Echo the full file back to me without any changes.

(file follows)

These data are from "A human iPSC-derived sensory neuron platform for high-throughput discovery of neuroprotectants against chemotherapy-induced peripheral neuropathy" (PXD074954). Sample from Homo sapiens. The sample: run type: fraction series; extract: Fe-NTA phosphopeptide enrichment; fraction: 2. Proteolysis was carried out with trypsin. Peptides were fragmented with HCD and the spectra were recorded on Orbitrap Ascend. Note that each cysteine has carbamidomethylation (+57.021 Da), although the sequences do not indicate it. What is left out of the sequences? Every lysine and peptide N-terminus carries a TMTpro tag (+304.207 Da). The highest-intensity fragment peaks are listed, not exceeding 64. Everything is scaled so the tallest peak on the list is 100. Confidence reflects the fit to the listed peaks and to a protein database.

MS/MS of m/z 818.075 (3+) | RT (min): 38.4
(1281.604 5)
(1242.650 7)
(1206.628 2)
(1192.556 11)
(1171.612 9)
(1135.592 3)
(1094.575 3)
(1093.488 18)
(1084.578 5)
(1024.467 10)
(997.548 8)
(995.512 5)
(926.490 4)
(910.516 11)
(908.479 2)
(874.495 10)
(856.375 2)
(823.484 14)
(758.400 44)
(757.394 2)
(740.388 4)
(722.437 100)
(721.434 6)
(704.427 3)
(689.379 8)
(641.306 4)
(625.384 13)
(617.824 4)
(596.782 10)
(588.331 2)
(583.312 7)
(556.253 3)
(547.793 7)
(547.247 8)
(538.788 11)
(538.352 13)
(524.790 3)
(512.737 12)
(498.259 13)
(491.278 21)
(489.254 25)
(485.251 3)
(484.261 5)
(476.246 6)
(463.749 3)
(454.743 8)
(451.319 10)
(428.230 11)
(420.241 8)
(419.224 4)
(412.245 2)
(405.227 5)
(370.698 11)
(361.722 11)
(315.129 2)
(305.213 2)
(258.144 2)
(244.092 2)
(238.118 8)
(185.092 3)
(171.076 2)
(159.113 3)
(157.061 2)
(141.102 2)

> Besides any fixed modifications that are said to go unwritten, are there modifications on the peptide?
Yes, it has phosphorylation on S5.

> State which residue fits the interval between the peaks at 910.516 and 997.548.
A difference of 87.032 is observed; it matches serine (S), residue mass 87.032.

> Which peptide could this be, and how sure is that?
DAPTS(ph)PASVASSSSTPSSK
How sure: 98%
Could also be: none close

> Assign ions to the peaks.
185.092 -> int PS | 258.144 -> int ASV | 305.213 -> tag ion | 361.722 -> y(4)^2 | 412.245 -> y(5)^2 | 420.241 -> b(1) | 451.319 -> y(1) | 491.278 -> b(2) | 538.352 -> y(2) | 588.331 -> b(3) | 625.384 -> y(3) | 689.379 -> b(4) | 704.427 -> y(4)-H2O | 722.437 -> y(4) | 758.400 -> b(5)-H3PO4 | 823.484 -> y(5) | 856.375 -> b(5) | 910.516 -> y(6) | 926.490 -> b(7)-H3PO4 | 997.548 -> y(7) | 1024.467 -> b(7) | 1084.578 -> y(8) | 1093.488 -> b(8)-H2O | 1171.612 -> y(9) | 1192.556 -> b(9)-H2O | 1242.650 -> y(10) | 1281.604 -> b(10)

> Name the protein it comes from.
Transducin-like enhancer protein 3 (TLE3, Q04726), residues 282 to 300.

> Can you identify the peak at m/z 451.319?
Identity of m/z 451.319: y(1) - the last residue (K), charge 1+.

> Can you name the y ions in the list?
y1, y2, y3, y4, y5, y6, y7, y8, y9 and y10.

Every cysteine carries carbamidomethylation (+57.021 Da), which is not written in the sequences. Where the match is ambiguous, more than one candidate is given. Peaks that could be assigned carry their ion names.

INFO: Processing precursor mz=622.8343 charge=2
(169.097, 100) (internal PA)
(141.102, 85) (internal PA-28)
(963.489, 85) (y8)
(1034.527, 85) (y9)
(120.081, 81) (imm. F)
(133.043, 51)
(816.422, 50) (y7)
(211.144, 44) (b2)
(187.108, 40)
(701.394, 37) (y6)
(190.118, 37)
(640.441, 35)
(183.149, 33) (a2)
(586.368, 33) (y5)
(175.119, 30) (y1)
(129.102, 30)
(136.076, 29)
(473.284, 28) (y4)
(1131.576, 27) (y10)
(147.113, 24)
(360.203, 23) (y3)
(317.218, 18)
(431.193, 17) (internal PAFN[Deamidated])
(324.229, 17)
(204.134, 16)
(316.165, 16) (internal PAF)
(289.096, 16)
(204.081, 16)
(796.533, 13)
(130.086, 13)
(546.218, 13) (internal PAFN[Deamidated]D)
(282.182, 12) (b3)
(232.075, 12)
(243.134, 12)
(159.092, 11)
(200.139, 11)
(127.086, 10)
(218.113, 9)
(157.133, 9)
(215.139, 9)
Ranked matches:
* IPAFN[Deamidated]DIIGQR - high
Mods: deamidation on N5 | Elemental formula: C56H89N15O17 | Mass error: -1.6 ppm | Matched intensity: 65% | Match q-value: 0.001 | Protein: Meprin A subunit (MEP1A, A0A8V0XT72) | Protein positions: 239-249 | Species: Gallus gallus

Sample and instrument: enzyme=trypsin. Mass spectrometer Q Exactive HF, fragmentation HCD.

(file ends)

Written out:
These data are from "A human iPSC-derived sensory neuron platform for high-throughput discovery of neuroprotectants against chemotherapy-induced peripheral neuropathy" (PXD074954). Sample from Homo sapiens. The sample: run type: fraction series; extract: Fe-NTA phosphopeptide enrichment; fraction: 2. Proteolysis was carried out with trypsin. Peptides were fragmented with HCD and the spectra were recorded on Orbitrap Ascend. Note that each cysteine has carbamidomethylation (+57.021 Da), although the sequences do not indicate it. What is left out of the sequences? Every lysine and peptide N-terminus carries a TMTpro tag (+304.207 Da). The highest-intensity fragment peaks are listed, not exceeding 64. Everything is scaled so the tallest peak on the list is 100. Confidence reflects the fit to the listed peaks and to a protein database.

MS/MS of m/z 818.075 (3+) | RT (min): 38.4
(1281.604 5)
(1242.650 7)
(1206.628 2)
(1192.556 11)
(1171.612 9)
(1135.592 3)
(1094.575 3)
(1093.488 18)
(1084.578 5)
(1024.467 10)
(997.548 8)
(995.512 5)
(926.490 4)
(910.516 11)
(908.479 2)
(874.495 10)
(856.375 2)
(823.484 14)
(758.400 44)
(757.394 2)
(740.388 4)
(722.437 100)
(721.434 6)
(704.427 3)
(689.379 8)
(641.306 4)
(625.384 13)
(617.824 4)
(596.782 10)
(588.331 2)
(583.312 7)
(556.253 3)
(547.793 7)
(547.247 8)
(538.788 11)
(538.352 13)
(524.790 3)
(512.737 12)
(498.259 13)
(491.278 21)
(489.254 25)
(485.251 3)
(484.261 5)
(476.246 6)
(463.749 3)
(454.743 8)
(451.319 10)
(428.230 11)
(420.241 8)
(419.224 4)
(412.245 2)
(405.227 5)
(370.698 11)
(361.722 11)
(315.129 2)
(305.213 2)
(258.144 2)
(244.092 2)
(238.118 8)
(185.092 3)
(171.076 2)
(159.113 3)
(157.061 2)
(141.102 2)

> Besides any fixed modifications that are said to go unwritten, are there modifications on the peptide?
Yes, it has phosphorylation on S5.

> State which residue fits the interval between the peaks at 910.516 and 997.548.
A difference of 87.032 is observed; it matches serine (S), residue mass 87.032.

> Which peptide could this be, and how sure is that?
DAPTS(ph)PASVASSSSTPSSK
How sure: 98%
Could also be: none close

> Assign ions to the peaks.
185.092 -> int PS | 258.144 -> int ASV | 305.213 -> tag ion | 361.722 -> y(4)^2 | 412.245 -> y(5)^2 | 420.241 -> b(1) | 451.319 -> y(1) | 491.278 -> b(2) | 538.352 -> y(2) | 588.331 -> b(3) | 625.384 -> y(3) | 689.379 -> b(4) | 704.427 -> y(4)-H2O | 722.437 -> y(4) | 758.400 -> b(5)-H3PO4 | 823.484 -> y(5) | 856.375 -> b(5) | 910.516 -> y(6) | 926.490 -> b(7)-H3PO4 | 997.548 -> y(7) | 1024.467 -> b(7) | 1084.578 -> y(8) | 1093.488 -> b(8)-H2O | 1171.612 -> y(9) | 1192.556 -> b(9)-H2O | 1242.650 -> y(10) | 1281.604 -> b(10)

> Name the protein it comes from.
Transducin-like enhancer protein 3 (TLE3, Q04726), residues 282 to 300.

> Can you identify the peak at m/z 451.319?
Identity of m/z 451.319: y(1) - the last residue (K), charge 1+.

> Can you name the y ions in the list?
y1, y2, y3, y4, y5, y6, y7, y8, y9 and y10.

Every cysteine carries carbamidomethylation (+57.021 Da), which is not written in the sequences. Where the match is ambiguous, more than one candidate is given. Peaks that could be assigned carry their ion names.

INFO: Processing precursor mz=622.8343 charge=2
(169.097, 100) (internal PA)
(141.102, 85) (internal PA-28)
(963.489, 85) (y8)
(1034.527, 85) (y9)
(120.081, 81) (imm. F)
(133.043, 51)
(816.422, 50) (y7)
(211.144, 44) (b2)
(187.108, 40)
(701.394, 37) (y6)
(190.118, 37)
(640.441, 35)
(183.149, 33) (a2)
(586.368, 33) (y5)
(175.119, 30) (y1)
(129.102, 30)
(136.076, 29)
(473.284, 28) (y4)
(1131.576, 27) (y10)
(147.113, 24)
(360.203, 23) (y3)
(317.218, 18)
(431.193, 17) (internal PAFN[Deamidated])
(324.229, 17)
(204.134, 16)
(316.165, 16) (internal PAF)
(289.096, 16)
(204.081, 16)
(796.533, 13)
(130.086, 13)
(546.218, 13) (internal PAFN[Deamidated]D)
(282.182, 12) (b3)
(232.075, 12)
(243.134, 12)
(159.092, 11)
(200.139, 11)
(127.086, 10)
(218.113, 9)
(157.133, 9)
(215.139, 9)
Ranked matches:
* IPAFN[Deamidated]DIIGQR - high
Mods: deamidation on N5 | Elemental formula: C56H89N15O17 | Mass error: -1.6 ppm | Matched intensity: 65% | Match q-value: 0.001 | Protein: Meprin A subunit (MEP1A, A0A8V0XT72) | Protein positions: 239-249 | Species: Gallus gallus

Sample and instrument: enzyme=trypsin. Mass spectrometer Q Exactive HF, fragmentation HCD.